For those in the know: London’s best little known attractions

Being the extraordinarily diverse metropolis it is, London isn’t just about the obvious attractions for tourists – for instance, the London Eye, Buckingham Palace and the British Museum. Just as important when it comes to the overall tapestry of venues, locations and historical structures worth visiting are the rarely all too little mentioned ‘hidden gems’. Here are five fantastic examples you might wish to give a go…

Wallace Collection

(Hertford House, Manchester Square W1U 3BN)

Let’s face it, if you’re going to check out some truly fantastic fine art, you might as well do so in suitable surroundings. So how about in one of the grandest mansions you could choose to visit in London? Hertford House was originally owned by at least four different Marquesses of Hertford before passing into the ownership of Sir Richard Wallace (the fourth Marquess’s illegitimate son) in the late 19th Century, whose widow bequeathed the collection of great, classical European art the building contains to the UK nation at large. To step in and take a look around the Wallace Collection then is to discover wonders of ceramics, sculpture and furniture from both the 18th and 19th Centuries spread across 28 separate rooms, as well as paintings produced by some of art history’s greatest figures, including Poussin, Rubens and Rembrandt.

King Henry VIII’s Wine Cellar

(Ministry of Defence, Whitehall SW1A 2HB)

Think the grey, austere, concrete blockiness of the Ministry of Defence building is symptomatic of everything housed inside this most secretive of UK Government department homes? Think again. For in one of the nooks – or, if you prefer, one of the crannies – of the place (actually on the grounds of the centuries-old Whitehall Palace) is this marvellous monarchical wine cellar; granted, the palace tragically burned down over 200 years ago, but mercifully the flames somehow spared this cellar that’s located under today’s imposing MoD building. Truthfully, though, this is one attraction as much for history buffs as alcoholic drink enthusiasts, as the cellar – dating back, as it does, to the legendary days of King Henry VIII (he married two of his half-dozen wives in the palace and died there himself in 1547) – contains original Tudor era architecture, including stone pillars, brickwork and a vaulted ceiling.

Hyde Park Pet Cemetery

(Victoria Gate, Hyde Park W2 2UH)

Sure, some people aren’t, but many are intrigued by, curious about and willing to explore cemeteries; especially those that contain the tombs and graves of iconic figures from the past, devotees to North London’s Hampstead Cemetery being a good example. And here’s something on a similar vein but with a difference – and, perhaps, should you be on a stroll through the glorious green of Hyde Park, something that you may consider worthy of a few minutes’ detour. It’s the final resting place of 300 pets owned by, for the most part, the higher echelons of Victorian society; everything from doted-on dogs to cared-for cats and from beloved birds to much-loved monkeys, whose burials in the natural, peaceful and respectful patch of land dated from 1880 through to 1967 when the final animal, the mascot dog of the Royal Marines, was laid to rest. If you’re staying nearby (within walking distance at, say, The Marble Arch by Montcalm London hotel), it’s a novel little place in which to escape the hurly-burly human jungle of Central London for a moment or too and reflect on the animal companions that so many of us have lived, do live and will live with.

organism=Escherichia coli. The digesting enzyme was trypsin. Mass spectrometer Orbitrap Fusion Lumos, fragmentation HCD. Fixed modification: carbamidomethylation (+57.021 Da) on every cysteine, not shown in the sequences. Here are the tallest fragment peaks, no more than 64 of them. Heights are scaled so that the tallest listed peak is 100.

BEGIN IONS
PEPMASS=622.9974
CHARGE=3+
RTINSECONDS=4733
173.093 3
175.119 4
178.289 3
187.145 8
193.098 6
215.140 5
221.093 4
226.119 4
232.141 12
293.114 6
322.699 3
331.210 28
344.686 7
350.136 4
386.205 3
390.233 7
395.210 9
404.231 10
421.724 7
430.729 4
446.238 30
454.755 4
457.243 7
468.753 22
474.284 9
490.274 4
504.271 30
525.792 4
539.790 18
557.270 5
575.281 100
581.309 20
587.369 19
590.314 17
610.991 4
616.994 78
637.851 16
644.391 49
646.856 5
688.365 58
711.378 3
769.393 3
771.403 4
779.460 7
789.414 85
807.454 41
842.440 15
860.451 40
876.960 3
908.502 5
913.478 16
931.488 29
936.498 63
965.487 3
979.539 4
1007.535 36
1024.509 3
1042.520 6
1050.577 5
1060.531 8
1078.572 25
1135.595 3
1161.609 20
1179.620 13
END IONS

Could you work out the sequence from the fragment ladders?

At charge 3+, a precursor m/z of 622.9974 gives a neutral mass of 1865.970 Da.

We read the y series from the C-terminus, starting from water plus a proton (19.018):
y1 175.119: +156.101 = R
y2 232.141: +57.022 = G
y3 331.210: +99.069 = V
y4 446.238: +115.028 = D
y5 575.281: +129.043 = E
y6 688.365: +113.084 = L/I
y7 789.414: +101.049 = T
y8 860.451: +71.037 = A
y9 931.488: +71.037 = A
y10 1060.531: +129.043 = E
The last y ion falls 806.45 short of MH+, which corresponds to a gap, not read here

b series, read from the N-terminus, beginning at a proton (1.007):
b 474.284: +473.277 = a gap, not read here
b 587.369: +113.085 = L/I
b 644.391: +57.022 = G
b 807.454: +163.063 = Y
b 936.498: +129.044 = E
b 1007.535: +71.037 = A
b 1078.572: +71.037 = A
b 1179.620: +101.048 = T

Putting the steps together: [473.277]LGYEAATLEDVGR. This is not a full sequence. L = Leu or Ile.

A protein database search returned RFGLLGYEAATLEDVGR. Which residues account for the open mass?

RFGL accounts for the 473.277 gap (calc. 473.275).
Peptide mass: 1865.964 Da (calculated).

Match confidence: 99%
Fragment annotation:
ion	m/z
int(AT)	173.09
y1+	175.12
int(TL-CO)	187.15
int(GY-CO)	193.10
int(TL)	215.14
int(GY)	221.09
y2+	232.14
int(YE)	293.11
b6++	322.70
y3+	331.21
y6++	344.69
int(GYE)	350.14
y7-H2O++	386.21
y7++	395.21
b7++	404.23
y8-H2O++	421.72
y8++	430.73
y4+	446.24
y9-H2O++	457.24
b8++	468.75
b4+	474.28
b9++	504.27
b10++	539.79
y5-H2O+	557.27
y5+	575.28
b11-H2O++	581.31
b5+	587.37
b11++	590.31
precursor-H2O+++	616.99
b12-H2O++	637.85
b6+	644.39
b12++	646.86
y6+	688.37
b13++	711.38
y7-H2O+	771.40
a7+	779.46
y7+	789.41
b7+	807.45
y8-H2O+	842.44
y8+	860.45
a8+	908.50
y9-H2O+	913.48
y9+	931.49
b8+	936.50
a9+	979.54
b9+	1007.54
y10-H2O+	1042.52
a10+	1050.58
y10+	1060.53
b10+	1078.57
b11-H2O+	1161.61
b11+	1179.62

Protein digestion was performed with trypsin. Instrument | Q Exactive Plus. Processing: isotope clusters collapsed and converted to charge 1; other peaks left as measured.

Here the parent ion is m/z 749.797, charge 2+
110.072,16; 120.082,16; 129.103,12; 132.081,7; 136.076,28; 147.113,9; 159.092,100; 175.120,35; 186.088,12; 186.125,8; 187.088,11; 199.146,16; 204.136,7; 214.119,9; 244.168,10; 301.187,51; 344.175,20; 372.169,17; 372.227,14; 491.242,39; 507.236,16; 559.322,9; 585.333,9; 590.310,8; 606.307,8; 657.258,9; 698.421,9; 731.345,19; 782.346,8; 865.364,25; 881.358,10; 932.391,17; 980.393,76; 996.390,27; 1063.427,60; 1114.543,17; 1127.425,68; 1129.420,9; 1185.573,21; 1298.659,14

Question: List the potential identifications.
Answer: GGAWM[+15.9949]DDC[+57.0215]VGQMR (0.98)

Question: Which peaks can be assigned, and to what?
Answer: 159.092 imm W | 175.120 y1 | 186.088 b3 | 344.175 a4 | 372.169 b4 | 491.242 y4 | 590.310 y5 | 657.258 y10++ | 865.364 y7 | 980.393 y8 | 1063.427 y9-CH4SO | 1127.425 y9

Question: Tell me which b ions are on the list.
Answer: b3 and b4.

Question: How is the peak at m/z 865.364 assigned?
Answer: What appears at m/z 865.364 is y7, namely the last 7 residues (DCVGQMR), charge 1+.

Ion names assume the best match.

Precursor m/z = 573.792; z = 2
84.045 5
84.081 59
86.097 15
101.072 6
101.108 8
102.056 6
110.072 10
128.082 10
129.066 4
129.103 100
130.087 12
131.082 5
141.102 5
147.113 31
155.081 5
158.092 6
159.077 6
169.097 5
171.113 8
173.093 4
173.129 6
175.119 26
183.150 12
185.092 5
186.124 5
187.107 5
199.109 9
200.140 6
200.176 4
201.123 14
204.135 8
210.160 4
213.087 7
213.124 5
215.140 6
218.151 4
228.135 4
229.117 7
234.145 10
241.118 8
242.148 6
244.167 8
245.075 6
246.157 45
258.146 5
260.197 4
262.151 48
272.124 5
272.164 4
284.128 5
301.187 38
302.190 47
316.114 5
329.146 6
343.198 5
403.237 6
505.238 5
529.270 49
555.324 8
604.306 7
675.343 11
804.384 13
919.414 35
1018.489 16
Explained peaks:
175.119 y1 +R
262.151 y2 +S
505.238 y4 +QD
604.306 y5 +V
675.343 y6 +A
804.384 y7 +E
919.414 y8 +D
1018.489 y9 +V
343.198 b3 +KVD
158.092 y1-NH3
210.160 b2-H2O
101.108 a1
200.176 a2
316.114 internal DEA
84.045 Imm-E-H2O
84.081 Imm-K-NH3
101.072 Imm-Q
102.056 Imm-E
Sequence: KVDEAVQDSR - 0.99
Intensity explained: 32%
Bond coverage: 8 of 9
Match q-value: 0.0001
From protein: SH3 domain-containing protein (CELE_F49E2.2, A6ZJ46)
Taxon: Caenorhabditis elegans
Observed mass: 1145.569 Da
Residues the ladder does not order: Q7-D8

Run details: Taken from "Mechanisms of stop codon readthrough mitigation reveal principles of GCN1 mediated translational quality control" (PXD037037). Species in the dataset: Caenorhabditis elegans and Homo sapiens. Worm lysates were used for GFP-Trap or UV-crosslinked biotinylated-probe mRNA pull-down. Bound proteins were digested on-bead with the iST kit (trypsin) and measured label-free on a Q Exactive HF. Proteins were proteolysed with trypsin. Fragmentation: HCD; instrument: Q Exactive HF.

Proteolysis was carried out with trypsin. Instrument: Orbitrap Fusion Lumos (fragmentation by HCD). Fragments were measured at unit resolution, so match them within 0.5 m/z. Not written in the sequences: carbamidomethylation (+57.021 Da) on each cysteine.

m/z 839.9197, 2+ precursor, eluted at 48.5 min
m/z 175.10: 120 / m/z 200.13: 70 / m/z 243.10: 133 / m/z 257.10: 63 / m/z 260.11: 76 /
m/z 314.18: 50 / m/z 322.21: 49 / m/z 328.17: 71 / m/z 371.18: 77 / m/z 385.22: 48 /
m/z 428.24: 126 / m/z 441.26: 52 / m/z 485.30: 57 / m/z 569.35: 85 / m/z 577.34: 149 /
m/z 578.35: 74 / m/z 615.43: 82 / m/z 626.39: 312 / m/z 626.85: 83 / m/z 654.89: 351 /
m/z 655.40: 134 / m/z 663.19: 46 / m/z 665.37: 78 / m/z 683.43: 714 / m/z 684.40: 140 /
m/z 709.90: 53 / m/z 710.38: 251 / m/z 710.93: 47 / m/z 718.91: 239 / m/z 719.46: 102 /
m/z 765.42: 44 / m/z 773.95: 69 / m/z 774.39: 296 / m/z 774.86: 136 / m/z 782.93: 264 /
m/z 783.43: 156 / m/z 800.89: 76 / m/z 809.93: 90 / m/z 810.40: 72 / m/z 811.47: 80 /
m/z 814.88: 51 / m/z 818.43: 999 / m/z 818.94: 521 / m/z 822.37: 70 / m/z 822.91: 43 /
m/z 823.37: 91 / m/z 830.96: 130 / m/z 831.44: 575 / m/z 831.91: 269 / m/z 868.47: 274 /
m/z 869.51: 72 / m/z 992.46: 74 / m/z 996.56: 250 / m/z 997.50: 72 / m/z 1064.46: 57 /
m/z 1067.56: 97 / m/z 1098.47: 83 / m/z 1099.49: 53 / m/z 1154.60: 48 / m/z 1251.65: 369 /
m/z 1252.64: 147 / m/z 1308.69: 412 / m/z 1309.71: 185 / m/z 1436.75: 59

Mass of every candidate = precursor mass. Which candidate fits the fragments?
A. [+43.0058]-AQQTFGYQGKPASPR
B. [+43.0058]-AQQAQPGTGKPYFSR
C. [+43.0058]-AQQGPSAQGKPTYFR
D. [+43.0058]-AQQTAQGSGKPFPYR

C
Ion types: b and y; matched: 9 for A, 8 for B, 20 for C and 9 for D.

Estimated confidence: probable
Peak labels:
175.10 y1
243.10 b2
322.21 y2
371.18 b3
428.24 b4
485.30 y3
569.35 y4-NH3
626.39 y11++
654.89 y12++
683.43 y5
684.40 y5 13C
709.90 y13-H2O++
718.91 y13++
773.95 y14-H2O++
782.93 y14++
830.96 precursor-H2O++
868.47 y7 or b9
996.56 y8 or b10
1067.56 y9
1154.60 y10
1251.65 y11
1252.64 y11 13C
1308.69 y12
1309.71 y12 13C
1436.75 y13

The London Library

(14 St James’s Square SW1Y 4LG)

If you’ve ever had the pleasure of visiting the British Library, which lies between the Euston and King’s Cross-St. Pancras mainline train stations, you’ll probably agree that to go in the place is to enter a calm, quiet and relaxed airy, welcoming space. Not so if you were Thomas Carlyle. So much so, in fact, that the 19th Century philosopher, satirist and historian decided to set up his own big-time library to escape all the ‘crowds’ at the original one and enable people to indulge in ‘silent study’. Founded in 1841, it proved a roaring success in its Victorian heyday, listing the literary giants of the era as members – everyone from Charles Dickens to Rudyard Kipling and later Virginia Woolfe to Agatha Christie. Even Winston Churchill liked to pop in now and then. And no surprise, frankly, given its collection contains in excess of a million volumes from the 16th Century onwards on more than 2,000 separate topics. Now that’s what you call comprehensive.

London Library

Wilton’s Music Hall

(1 Graces Alley E1 8JB)

Retro entertainment’s definitely en vogue in London these days and no more immersive and charismatic an experience are you likely to have than by giving this place a visit, thereby dipping your toes into the unique culture of the Victorian/ Edwardian music hall. Essentially an old-fashioned variety show (in fact, it was the forerunner of British variety; the contemporary of American vaudeville), music hall was the major entertainment in the lives of the urban working class for decades and this East End venue one of its prime locations. In fact, John Wilton’s ‘Magnificent Music Hall’, as it was known in the latter half of the 19th Century, began life as a bar in the 17th and 18th Centuries and today embraces all aspects of its past (well, apart from the near burning down and demolition it experienced on separate occasions); in combining its role as an old-school performance hall and one-time drinks-focused venue, it now puts on a varied, vibrant selection of musical productions while cocktails are served in its oh-so stylish bar. Cheers!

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